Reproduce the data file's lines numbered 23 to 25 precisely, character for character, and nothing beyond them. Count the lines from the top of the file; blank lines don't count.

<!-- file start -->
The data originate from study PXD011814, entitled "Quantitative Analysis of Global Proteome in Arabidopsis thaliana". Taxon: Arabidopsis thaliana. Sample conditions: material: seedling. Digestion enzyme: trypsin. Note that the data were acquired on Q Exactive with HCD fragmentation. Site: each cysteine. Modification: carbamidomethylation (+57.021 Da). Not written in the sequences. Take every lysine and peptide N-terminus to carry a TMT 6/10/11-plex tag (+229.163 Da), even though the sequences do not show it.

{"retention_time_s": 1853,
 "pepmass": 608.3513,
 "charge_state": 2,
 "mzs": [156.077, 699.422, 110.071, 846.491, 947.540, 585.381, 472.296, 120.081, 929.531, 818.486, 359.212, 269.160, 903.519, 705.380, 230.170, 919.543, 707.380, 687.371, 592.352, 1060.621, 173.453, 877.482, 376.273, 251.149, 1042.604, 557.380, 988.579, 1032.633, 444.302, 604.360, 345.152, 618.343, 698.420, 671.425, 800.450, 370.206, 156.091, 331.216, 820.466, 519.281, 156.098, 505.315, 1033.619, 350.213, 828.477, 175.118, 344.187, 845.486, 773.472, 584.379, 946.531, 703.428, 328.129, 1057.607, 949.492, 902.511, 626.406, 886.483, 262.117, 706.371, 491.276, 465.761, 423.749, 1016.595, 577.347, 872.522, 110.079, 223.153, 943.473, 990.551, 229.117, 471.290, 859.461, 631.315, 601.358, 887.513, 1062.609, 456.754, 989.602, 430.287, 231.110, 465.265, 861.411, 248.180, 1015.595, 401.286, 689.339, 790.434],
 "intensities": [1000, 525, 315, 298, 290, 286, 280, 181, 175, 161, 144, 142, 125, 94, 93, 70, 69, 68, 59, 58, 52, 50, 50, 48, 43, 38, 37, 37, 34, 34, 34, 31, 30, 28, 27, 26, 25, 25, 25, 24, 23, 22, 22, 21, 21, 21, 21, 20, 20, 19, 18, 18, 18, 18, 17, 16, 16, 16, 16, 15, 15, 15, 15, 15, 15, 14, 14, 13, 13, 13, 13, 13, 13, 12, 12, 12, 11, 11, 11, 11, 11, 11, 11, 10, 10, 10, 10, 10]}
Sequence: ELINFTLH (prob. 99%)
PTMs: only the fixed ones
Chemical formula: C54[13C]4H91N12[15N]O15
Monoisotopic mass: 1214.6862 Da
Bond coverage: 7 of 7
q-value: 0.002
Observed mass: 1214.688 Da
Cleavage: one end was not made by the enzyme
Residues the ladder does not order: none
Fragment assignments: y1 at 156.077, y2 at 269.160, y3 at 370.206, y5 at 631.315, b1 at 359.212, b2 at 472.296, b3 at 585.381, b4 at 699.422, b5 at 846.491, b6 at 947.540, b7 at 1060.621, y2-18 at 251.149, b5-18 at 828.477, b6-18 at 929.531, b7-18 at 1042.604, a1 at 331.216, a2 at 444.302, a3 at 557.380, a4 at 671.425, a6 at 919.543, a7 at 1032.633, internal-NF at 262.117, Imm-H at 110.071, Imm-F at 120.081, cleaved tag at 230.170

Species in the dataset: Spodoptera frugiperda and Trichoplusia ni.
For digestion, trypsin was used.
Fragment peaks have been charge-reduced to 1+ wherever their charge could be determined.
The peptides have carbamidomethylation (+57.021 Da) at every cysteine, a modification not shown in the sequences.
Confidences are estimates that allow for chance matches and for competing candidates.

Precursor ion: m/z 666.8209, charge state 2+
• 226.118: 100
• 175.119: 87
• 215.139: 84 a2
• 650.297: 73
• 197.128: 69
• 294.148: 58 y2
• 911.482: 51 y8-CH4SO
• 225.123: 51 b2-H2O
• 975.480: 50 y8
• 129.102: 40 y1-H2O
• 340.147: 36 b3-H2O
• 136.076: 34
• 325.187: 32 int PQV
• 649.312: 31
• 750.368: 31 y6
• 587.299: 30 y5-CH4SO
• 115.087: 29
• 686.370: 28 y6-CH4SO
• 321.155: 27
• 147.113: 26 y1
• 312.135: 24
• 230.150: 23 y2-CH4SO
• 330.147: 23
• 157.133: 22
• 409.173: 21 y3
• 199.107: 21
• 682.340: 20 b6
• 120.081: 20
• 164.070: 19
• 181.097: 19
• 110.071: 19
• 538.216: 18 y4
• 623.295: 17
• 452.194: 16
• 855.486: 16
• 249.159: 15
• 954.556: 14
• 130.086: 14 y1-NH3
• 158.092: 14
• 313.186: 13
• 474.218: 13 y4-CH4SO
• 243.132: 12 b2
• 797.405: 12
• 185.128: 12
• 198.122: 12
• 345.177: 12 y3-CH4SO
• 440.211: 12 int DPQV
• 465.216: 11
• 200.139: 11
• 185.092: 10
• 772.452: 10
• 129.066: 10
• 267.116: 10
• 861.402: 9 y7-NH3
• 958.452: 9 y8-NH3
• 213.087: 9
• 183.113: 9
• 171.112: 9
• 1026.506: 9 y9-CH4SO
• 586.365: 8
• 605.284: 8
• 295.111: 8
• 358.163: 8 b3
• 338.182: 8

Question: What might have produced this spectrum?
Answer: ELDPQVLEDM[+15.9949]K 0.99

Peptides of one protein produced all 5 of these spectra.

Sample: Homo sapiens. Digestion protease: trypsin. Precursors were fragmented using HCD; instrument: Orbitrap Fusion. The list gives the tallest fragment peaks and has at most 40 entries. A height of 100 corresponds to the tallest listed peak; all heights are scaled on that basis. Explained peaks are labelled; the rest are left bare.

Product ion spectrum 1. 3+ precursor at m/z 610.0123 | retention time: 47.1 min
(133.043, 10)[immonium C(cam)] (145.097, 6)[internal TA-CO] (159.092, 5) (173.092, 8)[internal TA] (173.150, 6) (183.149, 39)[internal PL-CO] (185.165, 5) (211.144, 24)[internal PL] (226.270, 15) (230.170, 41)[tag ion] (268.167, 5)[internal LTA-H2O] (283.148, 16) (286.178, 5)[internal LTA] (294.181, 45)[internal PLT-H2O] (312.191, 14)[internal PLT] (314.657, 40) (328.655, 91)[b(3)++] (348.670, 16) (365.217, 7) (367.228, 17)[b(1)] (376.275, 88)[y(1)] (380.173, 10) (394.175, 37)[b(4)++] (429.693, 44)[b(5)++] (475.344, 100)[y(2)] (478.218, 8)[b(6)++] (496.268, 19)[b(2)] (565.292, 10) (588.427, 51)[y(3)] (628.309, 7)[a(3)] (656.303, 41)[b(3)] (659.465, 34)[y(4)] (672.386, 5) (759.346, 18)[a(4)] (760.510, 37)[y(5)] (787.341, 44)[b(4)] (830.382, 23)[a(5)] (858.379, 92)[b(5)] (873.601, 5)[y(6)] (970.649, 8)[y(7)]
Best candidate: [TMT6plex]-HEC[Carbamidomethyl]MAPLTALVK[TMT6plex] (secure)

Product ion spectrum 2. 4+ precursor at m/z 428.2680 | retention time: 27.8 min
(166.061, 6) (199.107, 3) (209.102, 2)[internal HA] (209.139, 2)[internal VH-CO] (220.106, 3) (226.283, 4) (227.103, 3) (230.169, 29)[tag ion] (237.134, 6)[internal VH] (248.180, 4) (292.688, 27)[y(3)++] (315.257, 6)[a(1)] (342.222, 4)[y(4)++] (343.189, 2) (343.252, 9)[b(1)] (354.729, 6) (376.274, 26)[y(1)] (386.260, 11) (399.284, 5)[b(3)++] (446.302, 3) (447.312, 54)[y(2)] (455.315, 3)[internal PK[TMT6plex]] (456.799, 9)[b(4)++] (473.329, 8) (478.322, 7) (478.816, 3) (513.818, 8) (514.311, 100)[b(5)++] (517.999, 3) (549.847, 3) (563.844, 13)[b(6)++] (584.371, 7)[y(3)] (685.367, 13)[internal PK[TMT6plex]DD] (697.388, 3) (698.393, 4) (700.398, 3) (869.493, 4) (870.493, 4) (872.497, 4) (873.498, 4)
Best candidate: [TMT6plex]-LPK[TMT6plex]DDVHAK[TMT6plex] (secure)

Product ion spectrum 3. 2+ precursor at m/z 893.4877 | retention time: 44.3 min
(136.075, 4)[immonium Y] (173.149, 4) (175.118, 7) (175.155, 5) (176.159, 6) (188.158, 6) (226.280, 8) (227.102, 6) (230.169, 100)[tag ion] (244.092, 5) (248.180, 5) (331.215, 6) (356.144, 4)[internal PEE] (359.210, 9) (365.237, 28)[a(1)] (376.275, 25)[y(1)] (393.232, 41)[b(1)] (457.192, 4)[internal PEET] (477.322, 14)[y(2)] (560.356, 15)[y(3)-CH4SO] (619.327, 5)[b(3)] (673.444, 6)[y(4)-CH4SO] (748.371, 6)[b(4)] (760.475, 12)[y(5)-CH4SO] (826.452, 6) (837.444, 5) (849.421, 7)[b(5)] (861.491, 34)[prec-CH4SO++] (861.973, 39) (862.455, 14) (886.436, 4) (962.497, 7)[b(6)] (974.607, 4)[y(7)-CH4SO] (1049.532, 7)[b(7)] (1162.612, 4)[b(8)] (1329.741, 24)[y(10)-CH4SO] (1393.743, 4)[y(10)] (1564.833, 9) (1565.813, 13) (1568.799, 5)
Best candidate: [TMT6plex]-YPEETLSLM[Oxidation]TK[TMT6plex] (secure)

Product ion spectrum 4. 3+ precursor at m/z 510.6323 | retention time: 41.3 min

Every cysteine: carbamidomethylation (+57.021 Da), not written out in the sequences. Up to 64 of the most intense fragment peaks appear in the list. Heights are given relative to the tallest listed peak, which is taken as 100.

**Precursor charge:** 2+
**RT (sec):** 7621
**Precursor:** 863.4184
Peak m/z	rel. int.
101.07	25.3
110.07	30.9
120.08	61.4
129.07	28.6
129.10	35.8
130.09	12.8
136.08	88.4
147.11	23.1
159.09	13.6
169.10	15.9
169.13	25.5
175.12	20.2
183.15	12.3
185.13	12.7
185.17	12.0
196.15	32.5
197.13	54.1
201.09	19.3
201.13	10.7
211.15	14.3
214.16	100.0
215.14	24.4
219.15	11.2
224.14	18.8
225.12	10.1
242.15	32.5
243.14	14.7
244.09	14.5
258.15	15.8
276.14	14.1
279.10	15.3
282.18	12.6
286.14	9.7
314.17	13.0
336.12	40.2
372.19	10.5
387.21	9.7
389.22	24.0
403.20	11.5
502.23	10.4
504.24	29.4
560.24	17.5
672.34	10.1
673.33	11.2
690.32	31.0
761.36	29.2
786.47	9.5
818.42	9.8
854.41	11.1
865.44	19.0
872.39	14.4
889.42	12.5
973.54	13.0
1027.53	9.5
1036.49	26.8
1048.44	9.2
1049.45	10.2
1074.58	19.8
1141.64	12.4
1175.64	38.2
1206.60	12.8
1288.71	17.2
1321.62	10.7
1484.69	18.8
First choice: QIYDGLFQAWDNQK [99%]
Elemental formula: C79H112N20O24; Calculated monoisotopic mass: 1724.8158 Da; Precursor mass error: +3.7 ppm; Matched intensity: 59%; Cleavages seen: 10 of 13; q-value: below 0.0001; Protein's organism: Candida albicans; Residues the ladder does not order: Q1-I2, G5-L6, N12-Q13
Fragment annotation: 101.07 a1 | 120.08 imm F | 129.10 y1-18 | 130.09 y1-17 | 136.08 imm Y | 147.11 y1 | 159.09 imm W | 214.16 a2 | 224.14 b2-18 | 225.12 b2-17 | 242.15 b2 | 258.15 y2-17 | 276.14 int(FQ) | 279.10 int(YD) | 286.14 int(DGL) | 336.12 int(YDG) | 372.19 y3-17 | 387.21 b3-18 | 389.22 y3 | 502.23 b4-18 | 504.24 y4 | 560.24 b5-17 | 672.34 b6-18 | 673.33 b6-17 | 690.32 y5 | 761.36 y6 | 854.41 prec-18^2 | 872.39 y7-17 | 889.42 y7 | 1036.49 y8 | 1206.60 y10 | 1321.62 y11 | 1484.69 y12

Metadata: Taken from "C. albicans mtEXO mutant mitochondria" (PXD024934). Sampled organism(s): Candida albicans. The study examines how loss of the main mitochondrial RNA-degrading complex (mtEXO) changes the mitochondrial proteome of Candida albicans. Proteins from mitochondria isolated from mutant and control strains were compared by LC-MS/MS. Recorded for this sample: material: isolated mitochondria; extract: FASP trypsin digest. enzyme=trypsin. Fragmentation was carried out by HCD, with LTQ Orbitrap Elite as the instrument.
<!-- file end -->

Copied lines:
• 226.118: 100
• 175.119: 87
• 215.139: 84 a2